Gardner: Well, my hope for your wife is that at some point you're saying, "Yes, you'll get that purse."

Kralj: That is the dream. We will get to that point, yes. I mean, we're already at a point now where the portfolio's done so well that...

Gardner: You certainly could, probably, afford a purse.

Kralj: That's why I've stopped putting money in now. I've gotten to a point where I realize that if this continues and I know what I'm doing and it's right, then I'm going to have plenty when I get to retirement age and if I'm wrong, then why keep pouring good money after bad. I have no inclination to think that I am wrong, and it feels great going forward, but still that's why I'm already at that stage. Not quite pulling out money yet, but I stopped putting it in, and that's the first step.

Gardner: Rob, I really appreciate that perspective. The reason I'm delighted Rob got to join us this month is because he's spending time playing up his Rodney Dangerfield self. And why not? Because you're a better-looking guy, Rob. You and I know it, but regardless...

Kralj: Bless your heart. High praise.

Gardner: ...you really are, every day, talking to real people, there, at all different stages of life who have questions like the ones we're trying to tackle this week. So great job, and thank you Pedee Ewing, and thank you Rob Kralj. I'm going to bounce past it right back to David Kretzmann.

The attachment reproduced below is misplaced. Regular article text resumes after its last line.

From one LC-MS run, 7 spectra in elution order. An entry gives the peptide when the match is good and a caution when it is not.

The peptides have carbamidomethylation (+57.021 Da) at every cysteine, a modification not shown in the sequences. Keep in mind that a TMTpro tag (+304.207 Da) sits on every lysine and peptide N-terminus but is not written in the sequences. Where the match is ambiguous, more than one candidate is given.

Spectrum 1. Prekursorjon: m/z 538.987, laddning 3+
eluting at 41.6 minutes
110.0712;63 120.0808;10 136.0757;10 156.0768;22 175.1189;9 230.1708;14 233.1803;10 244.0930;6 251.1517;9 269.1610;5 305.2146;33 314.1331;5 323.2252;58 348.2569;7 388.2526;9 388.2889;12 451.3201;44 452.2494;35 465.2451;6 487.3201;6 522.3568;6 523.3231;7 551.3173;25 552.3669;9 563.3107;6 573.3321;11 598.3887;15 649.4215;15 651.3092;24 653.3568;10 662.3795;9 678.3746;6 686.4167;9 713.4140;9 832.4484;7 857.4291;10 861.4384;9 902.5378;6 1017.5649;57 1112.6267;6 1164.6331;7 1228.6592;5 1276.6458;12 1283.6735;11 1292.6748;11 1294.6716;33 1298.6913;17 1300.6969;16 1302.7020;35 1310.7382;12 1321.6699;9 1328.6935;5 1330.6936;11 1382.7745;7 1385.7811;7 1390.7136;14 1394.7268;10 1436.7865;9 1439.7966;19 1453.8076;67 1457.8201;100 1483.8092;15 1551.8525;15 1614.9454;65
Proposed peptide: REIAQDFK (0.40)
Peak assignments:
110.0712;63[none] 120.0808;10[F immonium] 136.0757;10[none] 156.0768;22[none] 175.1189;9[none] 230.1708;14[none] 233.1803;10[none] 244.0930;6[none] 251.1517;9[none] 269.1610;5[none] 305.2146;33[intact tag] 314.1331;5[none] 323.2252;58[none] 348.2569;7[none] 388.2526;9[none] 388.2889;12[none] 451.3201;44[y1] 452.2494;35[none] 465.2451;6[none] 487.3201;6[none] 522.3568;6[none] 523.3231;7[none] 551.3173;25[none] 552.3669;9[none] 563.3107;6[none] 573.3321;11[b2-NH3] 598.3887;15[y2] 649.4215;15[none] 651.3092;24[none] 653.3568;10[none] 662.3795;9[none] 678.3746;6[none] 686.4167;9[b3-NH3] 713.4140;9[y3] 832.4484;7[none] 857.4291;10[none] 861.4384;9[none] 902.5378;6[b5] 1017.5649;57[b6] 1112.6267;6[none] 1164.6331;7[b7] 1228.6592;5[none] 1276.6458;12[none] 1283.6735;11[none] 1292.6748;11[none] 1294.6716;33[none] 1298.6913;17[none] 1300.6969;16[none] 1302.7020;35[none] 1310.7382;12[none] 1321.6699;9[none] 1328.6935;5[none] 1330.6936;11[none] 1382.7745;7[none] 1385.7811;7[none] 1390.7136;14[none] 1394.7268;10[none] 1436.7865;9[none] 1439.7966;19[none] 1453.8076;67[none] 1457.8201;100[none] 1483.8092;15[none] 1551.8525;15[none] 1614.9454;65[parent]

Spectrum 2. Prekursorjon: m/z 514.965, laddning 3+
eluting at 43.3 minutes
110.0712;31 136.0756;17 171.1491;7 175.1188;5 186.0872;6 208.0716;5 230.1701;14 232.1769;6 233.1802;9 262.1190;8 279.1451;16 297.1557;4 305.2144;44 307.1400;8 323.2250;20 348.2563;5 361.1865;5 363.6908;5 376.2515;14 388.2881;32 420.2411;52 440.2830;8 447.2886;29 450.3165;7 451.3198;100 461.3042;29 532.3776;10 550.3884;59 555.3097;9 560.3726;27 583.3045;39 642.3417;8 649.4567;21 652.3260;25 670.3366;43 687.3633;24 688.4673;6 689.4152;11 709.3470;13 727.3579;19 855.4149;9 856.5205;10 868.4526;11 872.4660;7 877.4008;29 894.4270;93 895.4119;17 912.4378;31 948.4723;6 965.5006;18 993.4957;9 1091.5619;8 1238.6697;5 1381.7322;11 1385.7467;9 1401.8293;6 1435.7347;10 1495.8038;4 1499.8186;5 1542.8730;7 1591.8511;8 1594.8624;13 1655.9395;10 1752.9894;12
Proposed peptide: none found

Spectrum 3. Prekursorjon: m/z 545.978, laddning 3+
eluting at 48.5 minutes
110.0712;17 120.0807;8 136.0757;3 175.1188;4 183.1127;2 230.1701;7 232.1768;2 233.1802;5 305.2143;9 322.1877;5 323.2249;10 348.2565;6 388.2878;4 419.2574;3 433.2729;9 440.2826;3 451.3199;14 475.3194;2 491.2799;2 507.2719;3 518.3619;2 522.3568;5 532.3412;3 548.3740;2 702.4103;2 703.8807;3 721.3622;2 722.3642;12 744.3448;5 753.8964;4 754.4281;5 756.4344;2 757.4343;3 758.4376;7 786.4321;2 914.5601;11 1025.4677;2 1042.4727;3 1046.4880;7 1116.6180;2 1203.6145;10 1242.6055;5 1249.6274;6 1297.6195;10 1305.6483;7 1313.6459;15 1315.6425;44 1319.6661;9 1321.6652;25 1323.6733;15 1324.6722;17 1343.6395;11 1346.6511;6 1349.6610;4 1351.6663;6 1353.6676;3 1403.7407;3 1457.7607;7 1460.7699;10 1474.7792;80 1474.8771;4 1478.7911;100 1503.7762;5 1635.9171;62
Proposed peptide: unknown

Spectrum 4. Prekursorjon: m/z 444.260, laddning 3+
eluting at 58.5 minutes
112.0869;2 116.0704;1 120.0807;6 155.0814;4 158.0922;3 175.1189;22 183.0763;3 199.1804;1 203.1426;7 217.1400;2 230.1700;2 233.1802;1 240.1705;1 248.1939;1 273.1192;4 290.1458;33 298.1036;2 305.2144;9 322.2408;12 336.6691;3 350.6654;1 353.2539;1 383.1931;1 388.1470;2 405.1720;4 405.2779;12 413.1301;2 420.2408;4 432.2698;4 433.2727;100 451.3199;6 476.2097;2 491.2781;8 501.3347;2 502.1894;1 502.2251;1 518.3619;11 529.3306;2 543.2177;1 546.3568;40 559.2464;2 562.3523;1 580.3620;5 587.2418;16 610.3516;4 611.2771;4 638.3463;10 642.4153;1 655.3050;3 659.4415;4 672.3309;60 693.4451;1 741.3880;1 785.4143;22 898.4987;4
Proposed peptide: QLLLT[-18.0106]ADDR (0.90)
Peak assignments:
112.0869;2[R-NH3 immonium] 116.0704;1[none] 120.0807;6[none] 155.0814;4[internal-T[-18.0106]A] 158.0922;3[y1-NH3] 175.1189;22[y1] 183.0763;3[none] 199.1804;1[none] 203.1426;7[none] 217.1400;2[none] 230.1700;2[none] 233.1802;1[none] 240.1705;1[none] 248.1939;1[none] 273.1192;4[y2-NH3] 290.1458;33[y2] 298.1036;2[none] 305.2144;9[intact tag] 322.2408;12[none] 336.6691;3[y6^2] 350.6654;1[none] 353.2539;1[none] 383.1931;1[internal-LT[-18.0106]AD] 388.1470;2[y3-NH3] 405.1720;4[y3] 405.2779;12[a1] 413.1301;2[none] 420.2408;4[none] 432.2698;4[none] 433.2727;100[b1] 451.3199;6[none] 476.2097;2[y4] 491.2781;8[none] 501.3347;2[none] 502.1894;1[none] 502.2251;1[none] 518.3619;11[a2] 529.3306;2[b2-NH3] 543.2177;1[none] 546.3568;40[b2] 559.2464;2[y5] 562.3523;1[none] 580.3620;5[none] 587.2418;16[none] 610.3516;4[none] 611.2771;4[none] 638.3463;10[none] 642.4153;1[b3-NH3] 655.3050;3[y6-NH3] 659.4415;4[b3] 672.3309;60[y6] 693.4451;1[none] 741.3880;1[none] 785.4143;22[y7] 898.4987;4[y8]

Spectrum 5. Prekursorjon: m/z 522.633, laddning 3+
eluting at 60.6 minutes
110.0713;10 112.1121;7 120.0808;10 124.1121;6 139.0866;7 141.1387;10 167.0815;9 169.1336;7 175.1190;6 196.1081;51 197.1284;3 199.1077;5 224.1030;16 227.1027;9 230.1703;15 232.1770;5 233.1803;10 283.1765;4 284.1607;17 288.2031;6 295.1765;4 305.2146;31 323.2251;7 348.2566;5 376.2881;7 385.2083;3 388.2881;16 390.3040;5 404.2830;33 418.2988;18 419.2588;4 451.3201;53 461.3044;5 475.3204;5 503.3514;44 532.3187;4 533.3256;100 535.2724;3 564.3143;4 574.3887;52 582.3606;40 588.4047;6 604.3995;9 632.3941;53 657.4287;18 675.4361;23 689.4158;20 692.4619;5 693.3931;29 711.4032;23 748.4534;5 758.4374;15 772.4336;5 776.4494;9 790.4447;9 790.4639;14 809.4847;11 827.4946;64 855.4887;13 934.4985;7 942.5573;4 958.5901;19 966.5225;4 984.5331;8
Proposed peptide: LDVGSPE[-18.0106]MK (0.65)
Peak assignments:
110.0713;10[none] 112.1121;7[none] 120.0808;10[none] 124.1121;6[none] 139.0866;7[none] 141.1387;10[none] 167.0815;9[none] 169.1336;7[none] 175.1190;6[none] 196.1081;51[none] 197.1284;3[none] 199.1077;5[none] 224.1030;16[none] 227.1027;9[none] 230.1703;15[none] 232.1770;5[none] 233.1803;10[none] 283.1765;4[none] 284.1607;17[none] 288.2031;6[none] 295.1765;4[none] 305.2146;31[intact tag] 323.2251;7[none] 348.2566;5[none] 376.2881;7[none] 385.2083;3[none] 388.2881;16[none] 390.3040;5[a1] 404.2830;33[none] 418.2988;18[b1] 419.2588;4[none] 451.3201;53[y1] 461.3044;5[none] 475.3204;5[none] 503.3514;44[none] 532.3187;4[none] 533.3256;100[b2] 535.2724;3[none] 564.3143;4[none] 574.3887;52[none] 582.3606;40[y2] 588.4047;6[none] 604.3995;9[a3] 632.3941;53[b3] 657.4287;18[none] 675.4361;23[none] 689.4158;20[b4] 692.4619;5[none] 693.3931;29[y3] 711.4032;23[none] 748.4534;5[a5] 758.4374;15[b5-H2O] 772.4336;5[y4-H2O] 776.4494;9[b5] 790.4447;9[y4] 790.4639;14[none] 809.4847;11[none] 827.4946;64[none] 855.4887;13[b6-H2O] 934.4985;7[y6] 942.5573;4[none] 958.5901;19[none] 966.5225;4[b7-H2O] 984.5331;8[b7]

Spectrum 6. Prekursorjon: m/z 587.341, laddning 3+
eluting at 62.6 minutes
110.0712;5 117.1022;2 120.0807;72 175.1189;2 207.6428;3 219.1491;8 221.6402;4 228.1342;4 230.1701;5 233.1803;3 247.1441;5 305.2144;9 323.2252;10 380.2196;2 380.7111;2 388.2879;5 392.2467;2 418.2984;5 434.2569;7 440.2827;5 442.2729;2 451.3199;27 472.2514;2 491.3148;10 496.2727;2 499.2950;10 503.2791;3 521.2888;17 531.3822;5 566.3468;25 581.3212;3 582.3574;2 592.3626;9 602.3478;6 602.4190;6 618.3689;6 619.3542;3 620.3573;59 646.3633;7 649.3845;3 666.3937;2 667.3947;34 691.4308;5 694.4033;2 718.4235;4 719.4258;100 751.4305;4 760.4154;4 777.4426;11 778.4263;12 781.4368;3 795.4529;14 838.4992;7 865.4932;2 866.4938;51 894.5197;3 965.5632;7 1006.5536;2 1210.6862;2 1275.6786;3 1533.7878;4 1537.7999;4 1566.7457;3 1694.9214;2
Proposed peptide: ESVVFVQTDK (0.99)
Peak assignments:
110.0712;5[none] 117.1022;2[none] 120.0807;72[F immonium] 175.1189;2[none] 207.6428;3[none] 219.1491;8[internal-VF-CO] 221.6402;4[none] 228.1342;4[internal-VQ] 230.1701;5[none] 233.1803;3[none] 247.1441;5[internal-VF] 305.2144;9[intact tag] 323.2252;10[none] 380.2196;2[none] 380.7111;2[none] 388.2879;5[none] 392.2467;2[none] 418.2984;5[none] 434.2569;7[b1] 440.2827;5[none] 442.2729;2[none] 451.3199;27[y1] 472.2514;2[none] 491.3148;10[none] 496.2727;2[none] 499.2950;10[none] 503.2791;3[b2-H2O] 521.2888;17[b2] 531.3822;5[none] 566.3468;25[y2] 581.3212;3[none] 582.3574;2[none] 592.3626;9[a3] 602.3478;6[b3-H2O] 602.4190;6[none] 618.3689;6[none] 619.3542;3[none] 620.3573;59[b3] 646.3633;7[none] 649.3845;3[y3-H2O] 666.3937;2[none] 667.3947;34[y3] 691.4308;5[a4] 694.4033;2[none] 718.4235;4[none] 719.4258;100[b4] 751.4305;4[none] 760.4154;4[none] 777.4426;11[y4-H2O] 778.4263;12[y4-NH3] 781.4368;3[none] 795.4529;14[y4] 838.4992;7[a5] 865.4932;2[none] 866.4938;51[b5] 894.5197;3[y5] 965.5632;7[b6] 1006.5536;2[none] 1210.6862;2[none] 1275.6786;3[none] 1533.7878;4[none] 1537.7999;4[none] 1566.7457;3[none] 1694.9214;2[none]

Now, I do want to make it clear. There are two Davids on this podcast, so occasionally we're hearing, "As David said earlier..." And if you're a new listener you might be confused as to what's going on. The intelligent things so far this week have been said by David Kretzmann...

Kretzmann: Oh, David, you're too kind!

Gardner: ...who is one of the Davids, and then there's the emcee, more of the Alex Trebek figure. The guy just lobbing stuff in from left field. But David, you've been killing it so far, and I want you to only up your game now. I passed the ball. Take another shot.

Kretzmann: Well, we've got another question, here, from Catherine Barrett. She says that she works full-time, but "I'm not currently able to log into my brokerage account when the markets are open. So far I've just been selecting which stock to buy the night before and setting it for a market order the next day. I know the price can change, and I get a warning message about this each time I do it, but I don't see any other option. It hasn't backfired on me yet, but I'm still new to this. Is this method too risky? Is there a smarter way to buy stocks for people whose jobs don't allow for buying during the day? Thanks again for sharing your wisdom and positivity."

It's a great question, Catherine, and there's probably other people who are in this boat where the market's only open 9:30 a.m. to 4:00 p.m. ET, most weekdays, and you might be working during that time and not able to log in.